Domestic violence of course is a global phenomenon. However, domestic violence in Bhutan, the country that the world sees as an embodiment of dharma-world, where principles like compassion and non-violence are an expected daily practice of the people, hence, more than anything else, it is a matter of shock.
A couple of weeks ago, as one of my tasks for the week, I took up domestic violence in our homes to report. I met a lady.
Pema who is 31 years old today wished for years longing to lead the life she does at this juncture. She is a tea-woman at the office of RENEW. Finally, it seems for her the poetic justice is arrived at.
All her married life, a preposterously 12 years to be exact. For these many years, she bore the brunt of violence inflicted on her by the man she loved and cared the most, in silence. Because then, the fear of leaving him was greater than the fear of staying. She was worried for the lives of their three children. But, as time passed by, her husband’s infidelity, violence and drinking habits worsened and it was then that the fear of staying became greater than the fear of leaving him. So, just when the time was right, she filed for divorce and availed the custody of her three children.
She is a changed person today not because she has stood up for herself and for her three children but because for a time she said that she felt hollow-empty like a bottle of beer lying on the street, cracked and reeking of its bitter contents. She said that she does not have the same heart or mind now. The way she sees the world is forever changed.
However, the pain of separation and the disappointment of not being able to work out her relation with the man she dearly loved often pained her maimed heart. It was impossible for her not to delve into past. She often found herself depressed.
While at that time when she was down and broken, jobless and homeless, hungry and almost completely depleted by life’s misgivings, a centre established especially for the poor replicated on a slab of otherwise useless marble as 'RENEW,' an acronym for Respect, Educate, Nurture, and Empower Women helped her recreate life.
With the money she earns, about Nu.8000 to Nu.9,000 a month, she tries to keep her family happy. More blessings for her, the shop is rent-free!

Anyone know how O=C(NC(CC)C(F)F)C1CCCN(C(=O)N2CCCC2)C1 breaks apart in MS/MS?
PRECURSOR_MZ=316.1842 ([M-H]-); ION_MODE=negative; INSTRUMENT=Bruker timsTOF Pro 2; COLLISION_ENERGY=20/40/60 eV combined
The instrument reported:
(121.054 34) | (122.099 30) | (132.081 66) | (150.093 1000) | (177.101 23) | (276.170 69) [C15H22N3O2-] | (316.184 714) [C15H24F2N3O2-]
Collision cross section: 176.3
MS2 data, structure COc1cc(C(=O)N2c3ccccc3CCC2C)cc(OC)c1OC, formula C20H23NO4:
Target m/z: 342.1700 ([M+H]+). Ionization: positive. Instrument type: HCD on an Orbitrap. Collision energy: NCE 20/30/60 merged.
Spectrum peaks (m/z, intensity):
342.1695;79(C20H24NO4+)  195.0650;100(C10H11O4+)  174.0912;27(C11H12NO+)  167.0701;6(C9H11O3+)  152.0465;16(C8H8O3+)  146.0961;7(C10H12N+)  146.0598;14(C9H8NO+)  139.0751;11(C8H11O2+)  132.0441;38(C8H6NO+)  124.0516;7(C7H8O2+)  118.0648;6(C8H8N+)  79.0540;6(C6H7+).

RENEW was conceptualized by her majesty the queen mother, Ashi Sangay Choden Wangchuck in the late 1990’s when she traveled extensively into the remotest areas of the country. Having interacted with women from various walks of life, her majesty came to realize that regardless of who we are, where we belong, women generally faced one common problem-violence at their homes.
As the story developed, I met Aum Chimi Wangmo who is the executive director of RENEW. We fixed up an appointment for an interview. Precisely, our rendezvous was slated the next day towards the dusk.
She told me, “So, it was the need of the hour, no government or non government organizations catered to such marginalized victims and her majesty formally established RENEW in 2004 with financial support from United Nations Population Fund (UNFPA) to cater to the needs of the victims of domestic violence and essentially to complement RGoB’s goal to achieve Gross National Happiness (GNH).” True, GNH after all is about civility and quality of life.
To say simply without gushes of fast paced air whooshing out and recognizing that RENEW has changed victims like Pema’s lives would be like insulting the institution for we would be attributing and saying the least.
What had happened with Pema and why did it happen is something only god will know because when i asked her so as to make myself content, she gave me a look that deserves pity and love.
However, as i ponder on her matter it occured to me that things did not go wrong and break her heart so that she can become bitter and give up. Bad things (beatings from her husband) happened to her to break her down and build her up so that she can be all that she was intended to be, and right along aptly came RENEW!